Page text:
Viper’s bugloss is closely related to the common bugloss and the alkanets, and to borage as it is a member of the Boraginaceae family of plants. It has similar properties to borage and is used as a mood enhancer in some countries such as Iran. It can grow to heights or between 2 and 3 feet and like wallflowers, often grows on old walls. It is native to Europe including the British Isles. Scandinavia and western Asia. The name bugloss comes from the ancient Greek and means ‘ox’s tongue’ and it is so named, we think, because of the roughness and shape of its leaves. Its stems and leaves sometimes have red spots on their stems and leaves, and although the flowers are normally violet-blue, white ones are possible, but rare. Nicholas Culpeper says that they grew in Sussex in Lewes around a castle but that was in the 17th century. The roots of the plant go deep into the soil and these are believed to be diuretic and to promote sweating in fevers, so reducing the body temperature. There are seeds, which are said to resemble vipers’ heads, and so they were used to treat bites of serpents, and as the only indigenous British snake is the viper or adder, this is how the plant got its name. The old herbalists believed that a decoction of the seeds, preferably in wine, banished melancholy and lifted the mood.
  This is what John Gerard, writing in his Herball in the 16th century has to say about the plant:-
  “The physitions use the leaves, floures and rootes and put them into all kindes of medecines indifferently, which are of force and vertue to drive away sorrow and pensiveness of the minde, and to comfort and strengthen the heart.”
  It was Culpeper, writing a century later who mentions this property of the seeds, as well as waxing lyrical about the plant’s other properties.
   “It is a most gallant herb of the Sun; it is a pity it is no more in use than it is. It is an especial remedy against the biting of the Viper, and all other venomous beasts, or serpents; as also against poison, or poisonous herbs. Dioscorides and others say, That whosoever shall take of the herb or root before they be bitten, shall not be hurt by the poison of any serpent. The root or seed is thought to be most effectual to comfort the heart, and expel sadness, or causeless melancholy; it tempers the blood, and allays hot fits of agues. The seed drank in wine, procures abundance of milk in women's breasts. The same also being taken, eases the pains in the loins, back, and kidneys. The distilled water of the herb when it is in flower, or its chief strength, is excellent to be applied either inwardly or outwardly, for all the griefs aforesaid. There is a syrup made hereof very effectual for the comforting the heart, and expelling sadness and melancholy.”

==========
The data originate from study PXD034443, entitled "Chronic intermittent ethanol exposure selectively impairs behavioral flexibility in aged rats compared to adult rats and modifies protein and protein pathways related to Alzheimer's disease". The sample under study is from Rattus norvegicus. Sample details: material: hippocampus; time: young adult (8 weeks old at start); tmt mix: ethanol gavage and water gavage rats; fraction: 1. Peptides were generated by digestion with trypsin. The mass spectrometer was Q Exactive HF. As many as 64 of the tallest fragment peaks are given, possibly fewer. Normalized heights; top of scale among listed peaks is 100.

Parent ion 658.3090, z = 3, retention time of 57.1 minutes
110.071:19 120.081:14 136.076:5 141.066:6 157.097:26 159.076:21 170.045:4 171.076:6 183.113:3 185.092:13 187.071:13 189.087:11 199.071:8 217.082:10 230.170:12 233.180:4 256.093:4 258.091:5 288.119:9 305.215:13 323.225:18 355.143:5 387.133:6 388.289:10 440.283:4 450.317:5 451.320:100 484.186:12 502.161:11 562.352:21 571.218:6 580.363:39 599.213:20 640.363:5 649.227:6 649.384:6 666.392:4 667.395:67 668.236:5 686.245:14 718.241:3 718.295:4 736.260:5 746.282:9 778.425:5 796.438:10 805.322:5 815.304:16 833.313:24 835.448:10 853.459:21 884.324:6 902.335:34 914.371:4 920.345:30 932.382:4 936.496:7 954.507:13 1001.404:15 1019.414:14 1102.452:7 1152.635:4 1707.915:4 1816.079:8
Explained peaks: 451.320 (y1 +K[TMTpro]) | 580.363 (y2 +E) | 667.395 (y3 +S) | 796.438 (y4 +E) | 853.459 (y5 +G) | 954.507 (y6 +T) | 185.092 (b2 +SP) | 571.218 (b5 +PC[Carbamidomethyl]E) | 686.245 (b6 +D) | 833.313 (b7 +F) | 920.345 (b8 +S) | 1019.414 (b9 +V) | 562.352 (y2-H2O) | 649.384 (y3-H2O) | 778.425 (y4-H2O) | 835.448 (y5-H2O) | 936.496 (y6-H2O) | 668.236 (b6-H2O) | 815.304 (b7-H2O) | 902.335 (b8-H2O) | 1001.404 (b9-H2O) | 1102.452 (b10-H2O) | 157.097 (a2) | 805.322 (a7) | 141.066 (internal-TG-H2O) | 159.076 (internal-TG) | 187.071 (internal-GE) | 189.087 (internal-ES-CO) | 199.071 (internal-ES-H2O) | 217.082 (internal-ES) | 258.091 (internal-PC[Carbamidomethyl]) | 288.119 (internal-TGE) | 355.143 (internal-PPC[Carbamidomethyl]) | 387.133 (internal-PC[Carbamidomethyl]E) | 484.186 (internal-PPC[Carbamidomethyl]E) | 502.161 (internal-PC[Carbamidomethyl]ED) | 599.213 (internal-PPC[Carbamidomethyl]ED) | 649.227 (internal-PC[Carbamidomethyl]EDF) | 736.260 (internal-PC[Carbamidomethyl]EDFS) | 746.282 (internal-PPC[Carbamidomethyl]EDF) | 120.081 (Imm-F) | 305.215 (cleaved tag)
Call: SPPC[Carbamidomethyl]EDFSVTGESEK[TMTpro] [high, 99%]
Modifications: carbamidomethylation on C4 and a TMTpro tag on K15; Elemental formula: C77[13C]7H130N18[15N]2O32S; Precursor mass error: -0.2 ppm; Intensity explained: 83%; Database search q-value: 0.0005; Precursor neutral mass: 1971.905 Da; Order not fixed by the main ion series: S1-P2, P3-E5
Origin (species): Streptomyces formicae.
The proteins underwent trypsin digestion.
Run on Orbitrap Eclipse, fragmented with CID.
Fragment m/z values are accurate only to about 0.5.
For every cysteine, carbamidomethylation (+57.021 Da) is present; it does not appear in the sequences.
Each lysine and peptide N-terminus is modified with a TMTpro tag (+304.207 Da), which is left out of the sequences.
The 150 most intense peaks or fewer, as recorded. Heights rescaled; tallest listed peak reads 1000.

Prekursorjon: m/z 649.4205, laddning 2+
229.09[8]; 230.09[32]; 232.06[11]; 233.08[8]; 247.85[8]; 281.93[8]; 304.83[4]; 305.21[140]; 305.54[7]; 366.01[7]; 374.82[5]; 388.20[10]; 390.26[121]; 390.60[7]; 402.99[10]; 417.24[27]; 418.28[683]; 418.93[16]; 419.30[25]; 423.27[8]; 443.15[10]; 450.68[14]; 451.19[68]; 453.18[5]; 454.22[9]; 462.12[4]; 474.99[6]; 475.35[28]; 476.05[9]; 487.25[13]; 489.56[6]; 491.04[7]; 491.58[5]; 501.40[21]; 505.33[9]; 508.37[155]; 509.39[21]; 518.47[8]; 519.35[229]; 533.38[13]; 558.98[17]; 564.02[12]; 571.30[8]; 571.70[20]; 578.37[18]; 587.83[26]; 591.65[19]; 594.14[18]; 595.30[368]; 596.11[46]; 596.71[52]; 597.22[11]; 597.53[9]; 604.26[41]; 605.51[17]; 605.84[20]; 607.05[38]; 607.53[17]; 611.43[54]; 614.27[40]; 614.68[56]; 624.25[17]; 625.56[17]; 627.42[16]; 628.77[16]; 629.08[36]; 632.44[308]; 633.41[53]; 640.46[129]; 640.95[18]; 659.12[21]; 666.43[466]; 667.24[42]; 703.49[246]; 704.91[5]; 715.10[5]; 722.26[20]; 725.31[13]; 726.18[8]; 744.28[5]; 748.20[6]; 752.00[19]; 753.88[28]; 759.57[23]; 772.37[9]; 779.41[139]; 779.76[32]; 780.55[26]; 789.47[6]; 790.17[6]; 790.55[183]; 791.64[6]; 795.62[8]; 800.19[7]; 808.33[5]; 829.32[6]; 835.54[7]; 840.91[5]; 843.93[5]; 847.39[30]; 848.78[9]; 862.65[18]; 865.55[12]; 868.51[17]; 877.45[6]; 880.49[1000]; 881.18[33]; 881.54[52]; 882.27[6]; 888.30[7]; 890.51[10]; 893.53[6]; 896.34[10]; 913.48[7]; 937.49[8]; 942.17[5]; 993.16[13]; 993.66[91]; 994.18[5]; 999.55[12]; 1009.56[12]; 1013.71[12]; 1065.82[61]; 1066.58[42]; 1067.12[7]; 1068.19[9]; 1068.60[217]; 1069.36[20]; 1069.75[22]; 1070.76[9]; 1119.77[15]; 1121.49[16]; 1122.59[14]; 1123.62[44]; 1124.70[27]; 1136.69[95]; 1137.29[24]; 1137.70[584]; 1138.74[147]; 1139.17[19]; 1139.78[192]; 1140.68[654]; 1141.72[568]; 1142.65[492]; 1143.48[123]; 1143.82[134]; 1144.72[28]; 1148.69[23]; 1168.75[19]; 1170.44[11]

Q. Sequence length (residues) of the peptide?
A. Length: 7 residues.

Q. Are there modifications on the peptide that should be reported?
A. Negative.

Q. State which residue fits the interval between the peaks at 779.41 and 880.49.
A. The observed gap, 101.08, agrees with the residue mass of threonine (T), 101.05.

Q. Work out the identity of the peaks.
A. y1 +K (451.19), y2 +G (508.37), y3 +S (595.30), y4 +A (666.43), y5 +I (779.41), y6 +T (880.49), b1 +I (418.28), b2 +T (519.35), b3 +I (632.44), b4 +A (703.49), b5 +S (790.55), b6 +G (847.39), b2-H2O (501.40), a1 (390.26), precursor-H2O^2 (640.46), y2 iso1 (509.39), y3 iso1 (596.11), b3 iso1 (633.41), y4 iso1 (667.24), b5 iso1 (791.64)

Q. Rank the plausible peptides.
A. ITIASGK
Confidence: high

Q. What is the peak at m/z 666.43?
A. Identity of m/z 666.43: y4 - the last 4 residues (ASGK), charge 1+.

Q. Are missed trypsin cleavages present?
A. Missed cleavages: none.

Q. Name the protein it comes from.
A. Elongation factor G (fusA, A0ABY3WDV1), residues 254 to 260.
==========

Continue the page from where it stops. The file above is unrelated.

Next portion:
The leaves from low on the ground near the roots are he ones to be harvested, and can be dried for later use. They can be made into a tisane and this is diuretic and diaphoretic (promoting sweat). It is said that this will relieve a headache, and the pain caused by inflammation as well as soothing the nerves. You use 1 ounce of the dried leaves to 1 pint of boiling water and leave to infuse for 15 to 20 minutes. Strain and drink in small cupfuls when needed. However there are a few reports of the leaves being toxic, and if you collect them, wear gloves just in case of an allergic reaction.
  John Parkinson (1567-1650), apothecary to James I of England and James VI of Scotland, writes,
   “…the water distilled in glasses of the roots or the root itself taken is good against the passions and tremblings of the heart as also against swoonings, sadness and melancholy.”
  One study published in the Iranian Journal of Basic Medicine Vol 10 (3); autumn 2007 pp 189-196. “Evaluation of the Antidepressant Effects of the Aerial Parts of Echium vulgare in Mice,” Seyed Adel Moallem, H.Hosseinzodleh and Fatemah Ghancheh.
concludes that the extracts of the Viper’s Bugloss have “significant antidepressant effects” and end by saying “this herb might be considered a useful drug in the management of depression.”
  Interestingly it has been thought that viper’s bugloss is an aphrodisiac and perhaps it does actually lower inhibitions while enhancing the mood. In Iran it has been used for centuries to stimulate the mood and as an aphrodisiac.
  The leaves and flowering tops are used in infusions and decoctions for coughs and other respiratory problems and are also used to soften the skin and relieve inflammation and redness. In poultices the fresh leaves and flowers are apparently useful for getting rid of boils and hard skin. The tisane can be used on wounds to speed healing and it has been found that the roots contain allantoin which is known to be a wound healer, so a poultice of decoction of the roots may be good for wounds.
  Like borage this cheerful-looking plant has many benefits for our health, both physical and mental.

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